Santa Barbara Independent, October 21, 2020
Judge Thomas Anderle rejected a lawsuit filed by the Coalition for Responsible Cannabis that challenged the adequacy of the environmental review conducted as part of the County of Santa Barbara’s controversial new hoop-house ordinance, passed by the Board of Supervisors last year.
Traditionally, hoop houses have escaped the scrutiny of county environmental review on the grounds that they are agricultural implements and ag is generally exempt. But in recent years, the county has seen a significant proliferation of hoop houses — not just more, but bigger, too — fueled by an increase in berry production as well as cannabis cultivation.
Santa Barbara News Press, October 6, 2020
The Santa Barbara County Board of Supervisors is expected to deny an appeal filed against Castlerock Family Farms’ land-use permit application for cultivating 23 acres of cannabis in the Santa Ynez Valley.
According to the board letter for today’s Board of Supervisors meeting, county staff recommends the appeal filed by the Santa Barbara County Coalition for Responsible Cannabis be rejected on grounds that none of the issues it raises are of merit.
Santa Maria Times, August 29, 2020
“Since the stay-at-home mandate was imposed, the cannabis industry has experienced a sharp increase in consumer demand at the retail level, which in turn impacts the supply chain, creating an increased demand for product supplied by growers,” says the report, authored by fiscal and policy analysts Reese Ellestad and Steven Yee.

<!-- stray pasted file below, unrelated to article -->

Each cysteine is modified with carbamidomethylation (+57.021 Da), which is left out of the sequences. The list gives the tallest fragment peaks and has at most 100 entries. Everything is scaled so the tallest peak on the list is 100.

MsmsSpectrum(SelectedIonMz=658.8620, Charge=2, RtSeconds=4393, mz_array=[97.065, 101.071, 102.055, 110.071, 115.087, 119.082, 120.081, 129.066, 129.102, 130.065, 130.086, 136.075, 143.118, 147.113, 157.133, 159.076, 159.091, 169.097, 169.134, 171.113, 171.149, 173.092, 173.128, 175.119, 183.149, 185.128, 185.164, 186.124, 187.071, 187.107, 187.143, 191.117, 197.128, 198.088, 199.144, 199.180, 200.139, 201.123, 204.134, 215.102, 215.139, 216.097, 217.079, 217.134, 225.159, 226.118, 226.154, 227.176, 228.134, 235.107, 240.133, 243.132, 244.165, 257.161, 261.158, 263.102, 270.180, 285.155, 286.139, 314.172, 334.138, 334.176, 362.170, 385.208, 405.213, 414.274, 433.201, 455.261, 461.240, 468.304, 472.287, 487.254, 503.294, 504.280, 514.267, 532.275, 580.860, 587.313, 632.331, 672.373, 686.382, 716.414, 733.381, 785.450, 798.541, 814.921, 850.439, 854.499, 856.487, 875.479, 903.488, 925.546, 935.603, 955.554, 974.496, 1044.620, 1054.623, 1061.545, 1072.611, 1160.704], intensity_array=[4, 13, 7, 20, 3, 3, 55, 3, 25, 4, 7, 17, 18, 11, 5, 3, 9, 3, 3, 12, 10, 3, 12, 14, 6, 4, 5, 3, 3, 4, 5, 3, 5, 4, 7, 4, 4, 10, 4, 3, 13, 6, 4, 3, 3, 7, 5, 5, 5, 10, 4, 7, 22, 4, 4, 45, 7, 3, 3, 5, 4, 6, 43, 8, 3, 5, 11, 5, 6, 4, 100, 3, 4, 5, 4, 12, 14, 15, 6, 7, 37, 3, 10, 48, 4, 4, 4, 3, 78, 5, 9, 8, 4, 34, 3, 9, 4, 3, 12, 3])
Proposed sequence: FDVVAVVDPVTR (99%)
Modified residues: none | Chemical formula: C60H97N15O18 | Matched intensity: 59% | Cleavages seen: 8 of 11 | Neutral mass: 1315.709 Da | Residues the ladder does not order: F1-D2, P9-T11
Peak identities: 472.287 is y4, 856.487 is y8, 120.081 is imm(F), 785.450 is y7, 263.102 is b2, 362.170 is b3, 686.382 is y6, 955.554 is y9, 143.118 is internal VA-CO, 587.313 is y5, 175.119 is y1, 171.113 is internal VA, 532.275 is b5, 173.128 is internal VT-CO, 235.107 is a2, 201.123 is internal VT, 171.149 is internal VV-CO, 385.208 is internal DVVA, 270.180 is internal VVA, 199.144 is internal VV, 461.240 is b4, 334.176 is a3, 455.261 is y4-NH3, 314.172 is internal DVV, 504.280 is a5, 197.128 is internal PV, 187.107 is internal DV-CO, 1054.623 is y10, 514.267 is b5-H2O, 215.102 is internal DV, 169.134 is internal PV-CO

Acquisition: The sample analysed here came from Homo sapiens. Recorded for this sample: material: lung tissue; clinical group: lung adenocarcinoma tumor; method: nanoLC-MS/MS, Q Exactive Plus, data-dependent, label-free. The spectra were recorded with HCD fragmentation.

“Additionally, new operators are successfully navigating the county’s and state’s regulatory processes, and are therefore entering the market, thus generating new sales and new tax revenue,” the report says.
Bloomberg, July 19, 2020
Cannabis farmers and cannabis businesses, we don’t have access to unemployment, small business loans. We don’t have access to any of the rescue money that came for other businesses that were struggling so there’s no safety net for our business. — Sara Rotman, Wellfounded Botanicals
Green Entrepreneur, July 7, 2020
We are very fortunate in Santa Barbara. When they first drafted the ordinance, they allowed us to consider ourselves from an agricultural scale perspective. But even with that, we have a structure in our county where the appeal process is forgiving for any opponent and extremely arduous for someone to make it through. And it is possible for someone to bankrupt a small independent farmer in order to prevent them from coming online in a fully compliant way.